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Adapting health sector approaches to different contexts and resource levels: from core services to comprehensive care

Last edited: February 25, 2011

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  • In addition to the overarching challenges presented above, developing a comprehensive model for health sector response is difficult in many settings where there is a shortage of health providers, facilities, equipment, and supplies, especially at the primary care level. Even in these settings, and without overloading community health volunteers and health workers who are addressing multiple issues, some basic interventions are still possible to enable the health sector to support women and girls affected by violence.


  • When developing policies and interventions to address violence against women and girls, the health sector should realistically consider resources and other challenges (such as those identified above), and develop a standard for minimum response that makes every effort to meet those challenges with the resources available.  As resources improve, countries should aim to provide an increasingly comprehensive package of care. 


  • In addition to the services that are provider within a particular facility, all facilities should know and link with other referral sources in their communities, and be able to provide referrals as necessary to survivors.


  • The following has been proposed as a model for considering what to prioritize according to resource availability in different settings around the world when responding to sexual violence.  However, it should be noted that the model described below should not encourage middle- and low-income countries to provide less than comprehensive services—the goal in all settings is to work towards the delivery of comprehensive care to survivors.




Services for Sexual Assault Survivors


Health Services Provided

Features of Service or Facility Management


Core Services  for Sexual Assault                 (for all settings)

1.    Post-sexual assault pregnancy prevention and accessible, safe termination of pregnancy services [where legal]

2.    Treatment of sexually transmitted infections

3.    Treatment of genital or other injuries

4.    A report of the genital examination, where required, for legal purposes

5.    Basic information on treatments to victims/ survivors

1.    All facilities have clinical management guidelines and the country’s sexual assault policy

2.    All facilities have a fully enclosed room for providing care to victim/survivors in privacy

3.    Service providers have an understanding of the need to provide care in a manner that is confidential, sympathetic and non-judgmental and provides victim/survivors with information about their treatment, law on rape and how to access police and legal services.

4.    Services are provided at no cost to the victim/survivor 

1.    All institutions training doctors and nurses include a module on understanding of gender-based violence, including sexual violence, the clinical management guidelines and policy as part of their basic curriculum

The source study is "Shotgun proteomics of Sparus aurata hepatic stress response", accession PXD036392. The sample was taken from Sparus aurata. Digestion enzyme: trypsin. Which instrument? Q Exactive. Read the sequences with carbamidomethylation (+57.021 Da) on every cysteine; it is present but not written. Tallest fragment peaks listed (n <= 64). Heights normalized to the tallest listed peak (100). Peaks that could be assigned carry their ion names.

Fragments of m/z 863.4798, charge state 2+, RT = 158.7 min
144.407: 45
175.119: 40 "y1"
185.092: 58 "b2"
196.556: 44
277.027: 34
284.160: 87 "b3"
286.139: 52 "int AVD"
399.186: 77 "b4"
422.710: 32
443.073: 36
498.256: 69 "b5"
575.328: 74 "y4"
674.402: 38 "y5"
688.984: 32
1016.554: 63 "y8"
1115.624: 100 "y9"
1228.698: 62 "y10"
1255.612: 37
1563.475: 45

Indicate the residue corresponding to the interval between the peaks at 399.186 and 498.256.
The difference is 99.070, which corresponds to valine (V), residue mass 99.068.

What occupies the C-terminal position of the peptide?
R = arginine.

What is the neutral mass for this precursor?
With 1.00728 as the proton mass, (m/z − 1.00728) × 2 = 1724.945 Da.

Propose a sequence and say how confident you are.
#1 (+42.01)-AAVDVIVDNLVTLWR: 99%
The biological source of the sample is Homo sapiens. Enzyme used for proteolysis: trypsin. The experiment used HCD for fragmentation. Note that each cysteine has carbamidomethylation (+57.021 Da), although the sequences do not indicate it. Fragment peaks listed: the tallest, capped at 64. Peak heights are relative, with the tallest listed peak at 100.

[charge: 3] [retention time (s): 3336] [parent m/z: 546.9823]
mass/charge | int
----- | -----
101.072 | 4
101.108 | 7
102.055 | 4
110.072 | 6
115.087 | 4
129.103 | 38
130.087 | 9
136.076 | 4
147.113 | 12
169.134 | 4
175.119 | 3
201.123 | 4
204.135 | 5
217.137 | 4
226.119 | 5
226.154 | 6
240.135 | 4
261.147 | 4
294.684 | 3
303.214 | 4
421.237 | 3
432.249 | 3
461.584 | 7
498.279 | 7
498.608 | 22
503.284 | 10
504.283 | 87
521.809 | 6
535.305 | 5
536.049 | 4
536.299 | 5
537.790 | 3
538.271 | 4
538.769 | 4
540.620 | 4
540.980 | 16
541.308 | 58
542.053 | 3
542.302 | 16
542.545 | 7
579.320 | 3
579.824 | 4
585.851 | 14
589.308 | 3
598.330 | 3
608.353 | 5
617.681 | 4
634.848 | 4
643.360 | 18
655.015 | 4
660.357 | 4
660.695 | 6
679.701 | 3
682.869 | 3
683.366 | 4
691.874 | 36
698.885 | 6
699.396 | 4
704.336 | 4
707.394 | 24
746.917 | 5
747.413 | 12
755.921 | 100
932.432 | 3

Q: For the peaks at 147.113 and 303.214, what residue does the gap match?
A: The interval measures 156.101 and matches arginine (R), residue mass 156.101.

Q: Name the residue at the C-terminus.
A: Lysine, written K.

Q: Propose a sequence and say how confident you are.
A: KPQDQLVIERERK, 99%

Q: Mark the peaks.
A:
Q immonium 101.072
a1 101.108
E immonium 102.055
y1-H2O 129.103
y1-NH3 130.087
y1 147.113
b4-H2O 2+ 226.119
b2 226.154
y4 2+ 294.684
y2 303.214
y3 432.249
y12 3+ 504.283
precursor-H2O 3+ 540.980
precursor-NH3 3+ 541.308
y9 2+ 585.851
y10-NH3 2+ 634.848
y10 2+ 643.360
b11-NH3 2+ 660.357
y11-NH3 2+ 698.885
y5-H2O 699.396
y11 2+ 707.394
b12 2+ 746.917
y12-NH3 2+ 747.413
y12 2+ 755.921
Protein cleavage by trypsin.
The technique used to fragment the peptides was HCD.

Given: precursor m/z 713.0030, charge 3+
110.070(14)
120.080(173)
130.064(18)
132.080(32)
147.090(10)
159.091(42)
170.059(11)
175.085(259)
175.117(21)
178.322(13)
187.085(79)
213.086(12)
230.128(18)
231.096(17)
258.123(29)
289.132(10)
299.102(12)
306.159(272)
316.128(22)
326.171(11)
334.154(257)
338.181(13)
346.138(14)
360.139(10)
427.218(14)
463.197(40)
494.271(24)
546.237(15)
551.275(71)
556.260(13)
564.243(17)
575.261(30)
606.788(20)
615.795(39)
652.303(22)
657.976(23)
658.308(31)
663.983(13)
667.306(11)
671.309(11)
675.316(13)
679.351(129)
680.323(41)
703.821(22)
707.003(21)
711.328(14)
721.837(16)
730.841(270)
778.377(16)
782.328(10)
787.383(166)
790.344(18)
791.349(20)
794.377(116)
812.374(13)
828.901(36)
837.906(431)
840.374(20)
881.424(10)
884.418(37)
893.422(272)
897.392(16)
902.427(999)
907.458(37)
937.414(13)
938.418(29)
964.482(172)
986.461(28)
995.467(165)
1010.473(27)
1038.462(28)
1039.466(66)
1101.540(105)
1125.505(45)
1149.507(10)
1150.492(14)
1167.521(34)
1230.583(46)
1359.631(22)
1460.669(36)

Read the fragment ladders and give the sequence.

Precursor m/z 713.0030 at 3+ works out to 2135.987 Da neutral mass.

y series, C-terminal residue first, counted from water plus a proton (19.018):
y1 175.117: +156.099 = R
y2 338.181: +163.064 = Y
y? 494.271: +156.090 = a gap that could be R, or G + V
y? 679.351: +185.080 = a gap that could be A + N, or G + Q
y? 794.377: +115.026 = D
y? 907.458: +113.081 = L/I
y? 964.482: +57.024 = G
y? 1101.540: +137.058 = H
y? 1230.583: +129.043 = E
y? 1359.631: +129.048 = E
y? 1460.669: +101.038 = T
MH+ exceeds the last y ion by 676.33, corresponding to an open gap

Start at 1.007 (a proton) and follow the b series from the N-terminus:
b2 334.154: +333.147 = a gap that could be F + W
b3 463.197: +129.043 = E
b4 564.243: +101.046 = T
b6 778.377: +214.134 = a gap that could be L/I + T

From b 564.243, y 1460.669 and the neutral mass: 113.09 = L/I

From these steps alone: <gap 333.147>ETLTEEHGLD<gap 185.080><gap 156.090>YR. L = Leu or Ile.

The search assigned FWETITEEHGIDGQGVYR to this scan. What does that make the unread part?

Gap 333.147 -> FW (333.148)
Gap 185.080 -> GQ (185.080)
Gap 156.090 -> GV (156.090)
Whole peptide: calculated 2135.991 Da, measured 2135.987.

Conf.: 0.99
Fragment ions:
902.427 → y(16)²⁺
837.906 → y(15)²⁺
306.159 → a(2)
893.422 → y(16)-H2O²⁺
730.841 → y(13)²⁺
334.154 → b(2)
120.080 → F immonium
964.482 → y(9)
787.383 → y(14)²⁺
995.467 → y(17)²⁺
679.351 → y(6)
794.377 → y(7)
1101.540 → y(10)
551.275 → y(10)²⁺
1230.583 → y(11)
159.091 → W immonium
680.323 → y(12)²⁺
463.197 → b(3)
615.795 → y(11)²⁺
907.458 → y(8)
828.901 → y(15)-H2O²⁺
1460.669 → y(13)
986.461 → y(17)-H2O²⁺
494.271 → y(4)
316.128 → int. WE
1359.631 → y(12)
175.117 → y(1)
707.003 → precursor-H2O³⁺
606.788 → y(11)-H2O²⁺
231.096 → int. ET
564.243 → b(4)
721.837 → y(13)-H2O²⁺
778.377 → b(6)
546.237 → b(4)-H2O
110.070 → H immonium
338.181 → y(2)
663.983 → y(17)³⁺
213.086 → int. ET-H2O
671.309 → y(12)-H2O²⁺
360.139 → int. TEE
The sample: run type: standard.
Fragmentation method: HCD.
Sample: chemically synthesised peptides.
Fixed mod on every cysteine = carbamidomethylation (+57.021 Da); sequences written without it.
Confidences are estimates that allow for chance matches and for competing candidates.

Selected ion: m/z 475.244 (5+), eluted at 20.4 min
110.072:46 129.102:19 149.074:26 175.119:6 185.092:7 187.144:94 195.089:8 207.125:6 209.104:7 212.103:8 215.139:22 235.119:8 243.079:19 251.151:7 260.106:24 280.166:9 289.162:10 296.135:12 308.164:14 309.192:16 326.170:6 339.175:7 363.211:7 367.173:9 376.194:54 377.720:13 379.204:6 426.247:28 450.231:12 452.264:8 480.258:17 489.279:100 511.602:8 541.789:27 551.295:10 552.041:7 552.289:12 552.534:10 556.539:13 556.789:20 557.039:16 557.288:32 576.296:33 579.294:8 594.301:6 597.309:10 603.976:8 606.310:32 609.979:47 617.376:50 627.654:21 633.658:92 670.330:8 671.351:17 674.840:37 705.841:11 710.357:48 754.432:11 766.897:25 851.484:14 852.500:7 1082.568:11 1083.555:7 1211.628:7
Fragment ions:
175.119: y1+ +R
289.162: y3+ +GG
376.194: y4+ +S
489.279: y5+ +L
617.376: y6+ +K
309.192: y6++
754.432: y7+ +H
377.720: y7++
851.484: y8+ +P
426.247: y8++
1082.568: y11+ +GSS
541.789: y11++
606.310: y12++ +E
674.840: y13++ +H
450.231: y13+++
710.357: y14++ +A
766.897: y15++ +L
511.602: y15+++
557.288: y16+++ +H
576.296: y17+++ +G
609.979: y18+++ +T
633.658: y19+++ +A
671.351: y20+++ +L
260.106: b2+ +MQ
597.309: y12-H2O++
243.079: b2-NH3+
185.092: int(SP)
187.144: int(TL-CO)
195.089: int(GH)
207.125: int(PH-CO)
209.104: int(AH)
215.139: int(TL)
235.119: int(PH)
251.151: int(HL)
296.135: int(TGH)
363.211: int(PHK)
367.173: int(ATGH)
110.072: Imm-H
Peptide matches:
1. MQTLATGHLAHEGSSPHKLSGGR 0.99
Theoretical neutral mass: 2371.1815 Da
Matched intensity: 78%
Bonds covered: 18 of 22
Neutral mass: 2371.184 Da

Mid-level Services

for low to middle income countries

(in addition to the core):

1.    Prophylaxis against HIV infection where relevant for the country/[local] risk level

2.    A thorough examination of the victim/survivor, with  documentation of findings and  collection of specimens for DNA testing according to a standard policy and evidence kit

3.    Written or pictorial information to victims/survivors on treatment, rape and the law and accessing counselling and support

1.    Health service providers providing care for victim/survivors identified for most of the country

2.    Health facilities have policies that ensure care is provided sensitively, including having private waiting areas

3.    Health services are co-ordinated, managed and staff trained and supervised by an identified senior clinician

4.    Inter-sectoral collaboration is established at a facility level

5.    Forensic laboratories are available to support analysis of specimens collected


1.    Identified health service providers are given in-service training to update their clinical management and understanding of the needs of victim/survivors


Comprehensive Services

for middle and high income countries

(in addition to the core and mid-level):

1.    Comprehensive health services as outlined in the WHO’s Guidelines for medico-legal care for victims of sexual violence (2003).


1.    All services are provided by designated health service providers who are highly motivated, trained and continuously updated through on-going training

2.    All services are provided in facilities which are equipped to be conducive to sexual assault examinations

3.    People reporting sexual assault are transported to these facilities by the health service or the police (if they have been involved)

4.    All people are offered sexual assault care without having to report cases to the police

5.    Good inter-sectoral links with the preparation of victims for court testimony and advocates who are available to partner and support  victim/survivors after sexual assault



Source: Jewkes, R., 2006. Paper for Policy Guidance: Strengthening the Health sector Response to Sexual Violence (Unpublished).